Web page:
When purchasing a property, it is crucial that you know exactly what you are in for, whether this means taking on a home with a restrictive covenant or distinguishing between a ‘freehold’ and ‘leasehold’.
A ‘freeholder’ is whoever owns both the property and the land it stands on, while a ‘leaseholder’ will effectively have the use of the property for an agreed amount of time. The distinction can sometimes be glossed over by estate agents, which can be dangerous for buyers. There has been a great deal of controversy recently regarding developers who sold leasehold properties, only to land buyers with spiralling ground rents and unfair fees.However, that is not to say that leaseholders are without rights. With the help of a conveyancer, a leaseholder can negotiate for a lease extension, or even to purchase a freehold outright. This can be a complicated process, so it is important that you know exactly what your position is, what your rights are and how much it will cost to make alterations to your lease before moving forward.
If you are the ‘freeholder’ of a property, you own both the building and the land outright. As such, you will not need to pay ground rent and you will not be charged for maintenance (except for the property’s roof and exterior walls). However, the freeholder for a block of flats will be responsible for cleaning and maintaining common areas, such as the staircase and entrance hall.
There is little point to owning a standalone house without being the freeholder, though some new build properties are still sold in this way. Certain developers have been highly criticised for this, as they have forced their buyers to pay spiralling ground rents while making it difficult for them to sell their homes. When purchasing a property, be sure to have your conveyancer let you know whether you will become the freeholder; if they fail to inform you correctly, you may be able to take them to court.
When you are a leaseholder, you are renting the lease on your property from the real owner, the freeholder. You will have use of the property for a set number of time, usually several decades.
As a leaseholder you will need to pay annual ground rent to the freeholder, as well as a share of the building’s insurance, maintenance fees and annual service charges. Knowing what the situation is with your ground rent is particularly important, so ask your conveyancer to specify the situation before taking on a lease.
Because leaseholders do not fully own their properties, they cannot make any significant structural alterations without first getting permission from the freeholder. They can also be subject to additional restrictions, such as not having pets. It is important to follow these terms carefully, as failing to do so could render your lease forfeit.
While a leaseholder is not responsible for managing the common areas in their building by default, they can ask for the ‘right to manage’ in order to do so.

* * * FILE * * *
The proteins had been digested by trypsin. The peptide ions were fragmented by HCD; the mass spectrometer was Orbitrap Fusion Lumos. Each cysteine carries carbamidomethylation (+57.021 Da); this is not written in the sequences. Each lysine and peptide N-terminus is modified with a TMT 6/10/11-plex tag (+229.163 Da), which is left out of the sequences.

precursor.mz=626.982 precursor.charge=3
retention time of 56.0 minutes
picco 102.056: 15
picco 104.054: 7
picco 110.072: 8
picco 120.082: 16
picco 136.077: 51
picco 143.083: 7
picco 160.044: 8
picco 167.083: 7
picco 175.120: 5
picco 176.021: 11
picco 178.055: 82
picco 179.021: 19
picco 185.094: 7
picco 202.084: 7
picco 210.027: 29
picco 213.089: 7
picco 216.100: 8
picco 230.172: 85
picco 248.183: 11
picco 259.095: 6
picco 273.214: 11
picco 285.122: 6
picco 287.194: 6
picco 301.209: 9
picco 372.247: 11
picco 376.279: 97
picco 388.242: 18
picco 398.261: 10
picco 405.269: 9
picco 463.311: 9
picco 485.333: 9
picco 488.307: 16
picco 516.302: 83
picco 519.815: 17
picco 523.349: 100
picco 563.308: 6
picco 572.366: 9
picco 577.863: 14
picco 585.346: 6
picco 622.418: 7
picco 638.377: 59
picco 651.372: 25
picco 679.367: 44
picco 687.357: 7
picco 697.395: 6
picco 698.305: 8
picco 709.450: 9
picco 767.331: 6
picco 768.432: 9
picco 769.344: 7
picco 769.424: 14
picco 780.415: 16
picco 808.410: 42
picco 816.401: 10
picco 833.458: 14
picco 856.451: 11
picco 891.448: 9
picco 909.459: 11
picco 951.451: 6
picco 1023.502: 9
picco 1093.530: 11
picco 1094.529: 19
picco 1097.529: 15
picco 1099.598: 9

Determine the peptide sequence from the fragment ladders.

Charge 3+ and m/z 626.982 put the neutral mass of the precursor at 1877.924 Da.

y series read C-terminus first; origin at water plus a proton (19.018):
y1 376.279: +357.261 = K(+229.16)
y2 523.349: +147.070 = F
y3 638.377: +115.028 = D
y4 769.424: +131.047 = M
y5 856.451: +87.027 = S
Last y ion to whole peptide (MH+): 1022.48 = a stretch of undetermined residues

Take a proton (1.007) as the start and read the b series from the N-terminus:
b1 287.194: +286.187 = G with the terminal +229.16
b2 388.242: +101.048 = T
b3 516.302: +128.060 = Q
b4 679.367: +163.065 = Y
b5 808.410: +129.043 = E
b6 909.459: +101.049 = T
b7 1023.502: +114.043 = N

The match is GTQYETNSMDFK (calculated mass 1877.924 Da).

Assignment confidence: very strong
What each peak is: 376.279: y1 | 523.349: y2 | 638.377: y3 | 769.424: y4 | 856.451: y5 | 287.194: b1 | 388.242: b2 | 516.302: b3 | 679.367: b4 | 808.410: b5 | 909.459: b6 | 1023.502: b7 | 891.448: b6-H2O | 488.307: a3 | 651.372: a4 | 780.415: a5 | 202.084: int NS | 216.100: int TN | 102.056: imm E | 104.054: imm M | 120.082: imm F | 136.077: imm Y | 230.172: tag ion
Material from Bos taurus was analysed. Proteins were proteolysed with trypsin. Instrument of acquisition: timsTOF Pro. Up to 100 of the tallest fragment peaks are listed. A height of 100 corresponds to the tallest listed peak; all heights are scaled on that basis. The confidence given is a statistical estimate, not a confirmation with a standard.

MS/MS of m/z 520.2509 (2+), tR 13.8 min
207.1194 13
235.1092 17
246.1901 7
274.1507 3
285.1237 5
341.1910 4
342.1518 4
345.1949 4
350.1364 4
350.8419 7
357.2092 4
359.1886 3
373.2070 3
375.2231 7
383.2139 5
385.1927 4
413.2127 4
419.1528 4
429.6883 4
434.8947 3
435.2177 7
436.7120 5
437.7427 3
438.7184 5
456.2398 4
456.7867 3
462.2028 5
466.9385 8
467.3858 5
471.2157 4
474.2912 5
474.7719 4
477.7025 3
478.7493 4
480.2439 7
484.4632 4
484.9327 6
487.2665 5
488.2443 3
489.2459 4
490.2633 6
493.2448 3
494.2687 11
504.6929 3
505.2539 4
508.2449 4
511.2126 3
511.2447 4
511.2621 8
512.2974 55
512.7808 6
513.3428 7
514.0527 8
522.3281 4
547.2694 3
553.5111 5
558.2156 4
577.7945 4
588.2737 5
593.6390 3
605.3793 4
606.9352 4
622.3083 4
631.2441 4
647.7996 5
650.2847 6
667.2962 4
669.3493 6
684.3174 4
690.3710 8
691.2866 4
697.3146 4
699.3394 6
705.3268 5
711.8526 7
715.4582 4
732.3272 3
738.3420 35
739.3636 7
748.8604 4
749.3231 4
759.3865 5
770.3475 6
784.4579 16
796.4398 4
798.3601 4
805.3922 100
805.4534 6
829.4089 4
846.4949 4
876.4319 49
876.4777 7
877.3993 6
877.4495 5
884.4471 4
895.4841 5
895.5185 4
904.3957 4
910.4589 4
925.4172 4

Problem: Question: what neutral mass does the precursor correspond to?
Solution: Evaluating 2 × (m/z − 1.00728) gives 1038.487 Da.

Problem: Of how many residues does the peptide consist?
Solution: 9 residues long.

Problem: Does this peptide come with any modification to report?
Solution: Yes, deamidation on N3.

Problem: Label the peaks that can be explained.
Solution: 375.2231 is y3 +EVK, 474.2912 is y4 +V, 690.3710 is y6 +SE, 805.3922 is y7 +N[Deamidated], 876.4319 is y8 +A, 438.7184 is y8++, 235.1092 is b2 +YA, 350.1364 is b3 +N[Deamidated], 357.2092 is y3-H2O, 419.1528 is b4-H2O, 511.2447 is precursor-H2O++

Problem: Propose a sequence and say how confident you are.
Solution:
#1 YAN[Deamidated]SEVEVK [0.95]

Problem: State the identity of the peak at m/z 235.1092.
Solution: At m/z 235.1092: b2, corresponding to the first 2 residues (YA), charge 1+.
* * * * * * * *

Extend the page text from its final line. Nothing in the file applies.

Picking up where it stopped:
Once a lease runs out, the property in question will revert to the freeholder. This can make it difficult to sell a property with only a short lease remaining. A lease of less than 80 years can seriously undervalue a property, even if it is in an affluent area, though a buyer can usually arrange for a lease extension with the freeholder before purchasing if necessary.
While leaseholders are certainly in a worse position than freeholders, they are not completely powerless. The government has recently been working to improve leaseholder rights regarding such topics as extending leases or buying freeholders. Exactly what your rights are will depend on how long you have held the lease, as well as whether you live in a house or flat.
If you live in a leasehold property, you will have the right to renegotiate the terms of your lease. This can include who manages and pays for maintenance. More importantly, you can ask your freeholder to extend your lease at any time, though the process can be complicated without help from a professional conveyancer.
You can have a lease extended by 90 years on a flat or 50 years on a house. However, the process is not free and you will likely have to pay the other party’s costs. Stamp Duty will also be applicable for costs above £125,000, so be sure to collect quotes for the work before going through with anything.
To start the process, seek lease extension legal advice from a conveyancer. You can also book a leasehold valuation survey to get an idea of the costs, keeping in mind that you do not need to share this information with your landlord/ freeholder. There are free price calculators online, but these only really provide estimates and cannot guarantee accuracy.
Do not be afraid about your freeholder refusing your request. If you have owned your flat (owned, not lived there) for two years or more, you are legally entitled to an extension. If your freeholder tries to refuse, you can take them to a tribunal.
At this point it is worth pointing out the possible ‘informal’ route of extending a lease. This involves simply approaching the freeholder and trying to arrange things without having to hire a professional. Unfortunately, this can leave you quite vulnerable; for example, the freeholder could make alterations to the contract, such as raising the ground rent. It is worth the cost of hiring a conveyancer to know exactly where you stand and what your rights are.
A leaseholder also has the right to purchase the freehold for a house or flat outright in a process known as ‘freehold enfranchisement’. While this is not a simple procedure, going through with it can definitely be worthwhile, especially for houses. Again, if this route is open to you then your first step should be to seek advice from a local conveyancer.